In this photo illustration, the Scripps Institution of Oceanography pier is shown with images generated using imaging mass spectrometry set between piling. One of the molecules identified in metabolic exchange by the study is illustrated along the upper course of the pier.
the merest of microbes must be able to talk, to be able to interact
with its environment and with others to not just survive, but to thrive.
This cellular chatter comes in the form of signaling molecules and
exchanged metabolites (molecules involved in the process of metabolism
or living) that can have effects far larger than the organism itself.
Humans, for example, rely upon thousands of products derived from
microbially produced molecules, everything from antibiotics and food
supplements to ingredients used in toothpaste and paint.
most of what’s known about how microbes communicate with each other is
the result of indirect observation and measurements. There has been no
general or informative technique for observing the manifold metabolic
exchange and signaling interactions between microbes, their hosts and
environments. Until now. In a paper published in the May 5 online issue
of the journal Angewandte Chemie,
researchers at UC San Diego and Scripps Institution of Oceanography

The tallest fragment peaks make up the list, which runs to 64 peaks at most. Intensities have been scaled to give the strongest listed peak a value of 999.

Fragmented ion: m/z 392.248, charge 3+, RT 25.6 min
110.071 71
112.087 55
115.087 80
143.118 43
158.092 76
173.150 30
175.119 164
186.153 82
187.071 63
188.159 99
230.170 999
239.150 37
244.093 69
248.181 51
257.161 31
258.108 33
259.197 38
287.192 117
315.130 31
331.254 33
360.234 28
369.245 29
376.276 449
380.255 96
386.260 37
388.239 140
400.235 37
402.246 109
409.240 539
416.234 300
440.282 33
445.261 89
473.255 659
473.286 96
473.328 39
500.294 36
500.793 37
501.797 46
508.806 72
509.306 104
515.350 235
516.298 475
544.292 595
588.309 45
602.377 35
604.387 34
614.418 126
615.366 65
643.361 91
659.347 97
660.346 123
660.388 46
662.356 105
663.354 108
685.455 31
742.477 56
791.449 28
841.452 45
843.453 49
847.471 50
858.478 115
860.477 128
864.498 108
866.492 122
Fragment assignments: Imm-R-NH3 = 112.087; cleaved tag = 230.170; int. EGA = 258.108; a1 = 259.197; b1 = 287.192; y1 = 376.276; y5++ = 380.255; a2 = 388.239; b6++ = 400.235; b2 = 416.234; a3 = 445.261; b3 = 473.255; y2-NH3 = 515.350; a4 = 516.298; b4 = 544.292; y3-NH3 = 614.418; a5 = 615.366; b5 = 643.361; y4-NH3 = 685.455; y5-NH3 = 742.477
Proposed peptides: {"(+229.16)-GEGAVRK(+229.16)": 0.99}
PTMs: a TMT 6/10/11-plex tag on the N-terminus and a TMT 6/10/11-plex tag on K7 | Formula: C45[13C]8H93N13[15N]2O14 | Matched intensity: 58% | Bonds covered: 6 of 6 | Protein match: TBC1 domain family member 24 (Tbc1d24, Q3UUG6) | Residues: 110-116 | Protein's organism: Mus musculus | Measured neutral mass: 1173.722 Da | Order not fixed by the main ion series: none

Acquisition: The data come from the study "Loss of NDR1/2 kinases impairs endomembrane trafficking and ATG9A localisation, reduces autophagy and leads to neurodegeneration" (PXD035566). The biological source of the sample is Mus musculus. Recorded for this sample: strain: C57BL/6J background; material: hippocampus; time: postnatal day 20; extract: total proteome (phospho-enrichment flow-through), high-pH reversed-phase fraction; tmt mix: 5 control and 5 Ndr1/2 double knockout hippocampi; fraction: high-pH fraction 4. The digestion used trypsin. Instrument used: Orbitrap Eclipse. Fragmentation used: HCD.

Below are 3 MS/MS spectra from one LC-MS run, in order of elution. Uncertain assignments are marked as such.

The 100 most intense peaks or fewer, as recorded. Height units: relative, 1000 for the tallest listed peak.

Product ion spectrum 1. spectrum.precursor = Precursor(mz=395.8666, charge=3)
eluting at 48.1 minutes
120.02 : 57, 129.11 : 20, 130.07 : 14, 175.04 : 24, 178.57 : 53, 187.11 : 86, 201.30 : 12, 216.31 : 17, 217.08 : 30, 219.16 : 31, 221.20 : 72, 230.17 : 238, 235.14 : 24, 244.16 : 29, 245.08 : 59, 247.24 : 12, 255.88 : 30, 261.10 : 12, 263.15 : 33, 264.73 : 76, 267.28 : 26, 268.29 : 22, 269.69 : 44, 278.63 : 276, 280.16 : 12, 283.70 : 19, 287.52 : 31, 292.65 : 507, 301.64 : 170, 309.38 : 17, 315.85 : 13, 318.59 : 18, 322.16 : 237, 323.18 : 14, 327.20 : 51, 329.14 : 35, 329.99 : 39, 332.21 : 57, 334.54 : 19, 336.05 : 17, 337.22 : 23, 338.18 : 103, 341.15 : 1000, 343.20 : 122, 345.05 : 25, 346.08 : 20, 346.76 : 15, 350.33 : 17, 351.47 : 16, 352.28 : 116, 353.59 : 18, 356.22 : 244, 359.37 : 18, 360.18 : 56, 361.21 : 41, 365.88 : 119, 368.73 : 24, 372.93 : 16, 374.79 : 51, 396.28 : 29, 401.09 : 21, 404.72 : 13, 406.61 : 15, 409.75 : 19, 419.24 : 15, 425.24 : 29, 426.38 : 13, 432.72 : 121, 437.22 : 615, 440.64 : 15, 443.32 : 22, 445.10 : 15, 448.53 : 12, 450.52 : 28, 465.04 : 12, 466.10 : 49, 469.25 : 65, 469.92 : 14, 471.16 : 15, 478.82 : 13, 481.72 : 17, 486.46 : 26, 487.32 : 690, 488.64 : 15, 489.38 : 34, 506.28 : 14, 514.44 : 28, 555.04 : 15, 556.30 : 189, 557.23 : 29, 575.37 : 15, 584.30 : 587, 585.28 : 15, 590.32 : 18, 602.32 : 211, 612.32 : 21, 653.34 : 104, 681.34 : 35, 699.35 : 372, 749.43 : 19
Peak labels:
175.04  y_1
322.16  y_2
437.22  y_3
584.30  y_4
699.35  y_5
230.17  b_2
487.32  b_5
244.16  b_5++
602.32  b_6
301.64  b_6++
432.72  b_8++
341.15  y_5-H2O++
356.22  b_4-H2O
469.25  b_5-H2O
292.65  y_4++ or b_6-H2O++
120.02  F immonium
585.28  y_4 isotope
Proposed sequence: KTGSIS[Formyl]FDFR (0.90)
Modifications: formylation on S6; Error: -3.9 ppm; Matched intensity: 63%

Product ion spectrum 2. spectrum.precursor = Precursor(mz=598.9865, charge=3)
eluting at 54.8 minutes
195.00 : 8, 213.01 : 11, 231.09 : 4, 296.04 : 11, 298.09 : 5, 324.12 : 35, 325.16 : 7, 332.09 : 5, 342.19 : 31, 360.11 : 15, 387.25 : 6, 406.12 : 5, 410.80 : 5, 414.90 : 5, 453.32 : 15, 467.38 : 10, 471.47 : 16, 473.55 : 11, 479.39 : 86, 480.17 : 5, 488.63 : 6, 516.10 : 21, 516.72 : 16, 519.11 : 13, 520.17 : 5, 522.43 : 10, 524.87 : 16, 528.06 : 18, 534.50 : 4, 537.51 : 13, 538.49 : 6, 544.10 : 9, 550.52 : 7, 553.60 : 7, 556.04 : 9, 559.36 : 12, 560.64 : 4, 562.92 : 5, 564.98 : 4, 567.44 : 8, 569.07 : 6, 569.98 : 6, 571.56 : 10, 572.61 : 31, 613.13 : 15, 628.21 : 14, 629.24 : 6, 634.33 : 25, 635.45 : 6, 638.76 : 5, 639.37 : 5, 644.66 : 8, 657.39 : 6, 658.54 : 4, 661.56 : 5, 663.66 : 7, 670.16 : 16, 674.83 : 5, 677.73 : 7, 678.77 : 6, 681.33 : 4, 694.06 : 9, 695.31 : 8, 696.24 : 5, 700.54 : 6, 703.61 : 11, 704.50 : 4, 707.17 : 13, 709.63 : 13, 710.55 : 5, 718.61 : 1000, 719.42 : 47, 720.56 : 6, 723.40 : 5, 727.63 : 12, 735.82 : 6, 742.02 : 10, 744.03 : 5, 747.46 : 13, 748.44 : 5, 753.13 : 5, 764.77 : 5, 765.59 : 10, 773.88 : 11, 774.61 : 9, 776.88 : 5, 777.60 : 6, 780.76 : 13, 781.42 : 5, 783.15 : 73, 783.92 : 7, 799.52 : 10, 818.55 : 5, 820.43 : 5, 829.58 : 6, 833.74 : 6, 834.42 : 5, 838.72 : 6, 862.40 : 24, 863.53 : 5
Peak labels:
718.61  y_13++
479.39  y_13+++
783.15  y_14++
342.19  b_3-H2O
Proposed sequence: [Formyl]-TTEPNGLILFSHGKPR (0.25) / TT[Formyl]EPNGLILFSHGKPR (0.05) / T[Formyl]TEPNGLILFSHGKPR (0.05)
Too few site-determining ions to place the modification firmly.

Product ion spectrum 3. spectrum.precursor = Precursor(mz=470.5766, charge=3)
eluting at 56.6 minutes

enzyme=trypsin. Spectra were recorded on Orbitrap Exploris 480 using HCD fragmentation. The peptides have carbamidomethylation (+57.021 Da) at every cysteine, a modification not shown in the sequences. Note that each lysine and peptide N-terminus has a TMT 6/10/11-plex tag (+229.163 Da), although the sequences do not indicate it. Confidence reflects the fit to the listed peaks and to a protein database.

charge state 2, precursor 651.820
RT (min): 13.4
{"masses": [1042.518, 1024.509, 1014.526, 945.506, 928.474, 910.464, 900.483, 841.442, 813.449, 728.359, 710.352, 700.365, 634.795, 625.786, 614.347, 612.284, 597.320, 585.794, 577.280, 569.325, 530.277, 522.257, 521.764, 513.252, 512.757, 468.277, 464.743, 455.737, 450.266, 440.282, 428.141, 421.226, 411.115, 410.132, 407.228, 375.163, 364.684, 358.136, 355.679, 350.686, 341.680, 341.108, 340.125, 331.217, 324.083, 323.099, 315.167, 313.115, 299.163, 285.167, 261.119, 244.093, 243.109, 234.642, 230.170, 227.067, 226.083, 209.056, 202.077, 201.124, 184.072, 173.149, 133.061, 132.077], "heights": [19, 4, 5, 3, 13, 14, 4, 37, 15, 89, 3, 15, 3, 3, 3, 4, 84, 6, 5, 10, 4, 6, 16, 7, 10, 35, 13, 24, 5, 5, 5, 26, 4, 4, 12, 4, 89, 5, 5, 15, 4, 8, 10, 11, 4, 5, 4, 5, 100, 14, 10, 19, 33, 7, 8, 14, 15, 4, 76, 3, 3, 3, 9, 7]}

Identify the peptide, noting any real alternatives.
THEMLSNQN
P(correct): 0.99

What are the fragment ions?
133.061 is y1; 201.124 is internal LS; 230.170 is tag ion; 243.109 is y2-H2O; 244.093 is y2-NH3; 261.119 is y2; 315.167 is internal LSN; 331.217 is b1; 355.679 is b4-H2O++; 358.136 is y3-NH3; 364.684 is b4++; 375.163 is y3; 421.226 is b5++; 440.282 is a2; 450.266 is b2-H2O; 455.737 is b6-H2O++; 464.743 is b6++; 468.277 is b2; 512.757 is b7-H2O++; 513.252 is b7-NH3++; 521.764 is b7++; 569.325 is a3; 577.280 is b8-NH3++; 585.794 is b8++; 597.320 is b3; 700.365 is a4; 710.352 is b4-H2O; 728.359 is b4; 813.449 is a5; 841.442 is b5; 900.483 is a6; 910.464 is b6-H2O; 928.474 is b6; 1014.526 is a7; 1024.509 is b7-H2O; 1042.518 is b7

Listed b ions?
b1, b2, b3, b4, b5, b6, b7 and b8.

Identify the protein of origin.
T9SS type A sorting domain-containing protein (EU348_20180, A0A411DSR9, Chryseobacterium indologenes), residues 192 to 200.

report using a new form of imaging mass spectrometry to dramatically
visualize multiplex microbial interactions.
able to better see and understand the metabolic interplay between
microbial communities and their surrounding biology means we can better
detect and characterize the molecules involved and perhaps discover new
and better therapeutic and commercially viable compounds,” said Pieter
C. Dorrestein, PhD, associate professor at the UCSD Skaggs School of
Pharmacy and Pharmaceutical Sciences and the paper’s senior author.
and colleagues used matrix-assisted laser desorption ionization (MALDI)
mass spectrometry, a relatively new approach that creates
two-dimensional, spatial images of microbes and biomolecules (proteins,
peptides, sugars) too fragile to withstand other mass spectrometry
their first subject, the scientists collected marine microbial
assemblages scraped off the slimy surfaces of a barnacle attached to the
Scripps Pier. The resulting images, produced after careful preparation,
offered new revelations.
of the things we see that we haven’t with other techniques is that the
dialog between microbes is multiplexed,” said Dorrestein. “There are
many conversations going on at the same time, many changes happening at
the same time. We see competition for resources such as iron, but also
that microbes secrete molecules that alter the phenotypes (sets of
observable characteristics) of neighboring organisms.”
said the ability to better visualize the vastly complex world of
microbial communication is changing the ways scientists investigate how
two or more microbes are studied and eventually engineered.
than enumerating which microbes are present, as in many metagenomic
efforts, our current approach is anticipated to address the why, when
and how questions of microbial interactions instead of just the who,”
of the paper are Yu-Liang Yang, Yuquan Xu, Michael J. Meehan, Bradley
S. Moore, Nuno Bandeira, UCSD Skaggs School of Pharmacy and
Pharmaceutical Sciences; Roland Kersten, Center for Marine Biotechnology
and Biomedicine, Scripps Institution of Oceanography, UCSD; Wei-Ting
Liu, UCSD Department of Chemistry and Biochemistry.
Funding for this research was provided, in part, by the National Institutes of Health and the Beckman Foundation.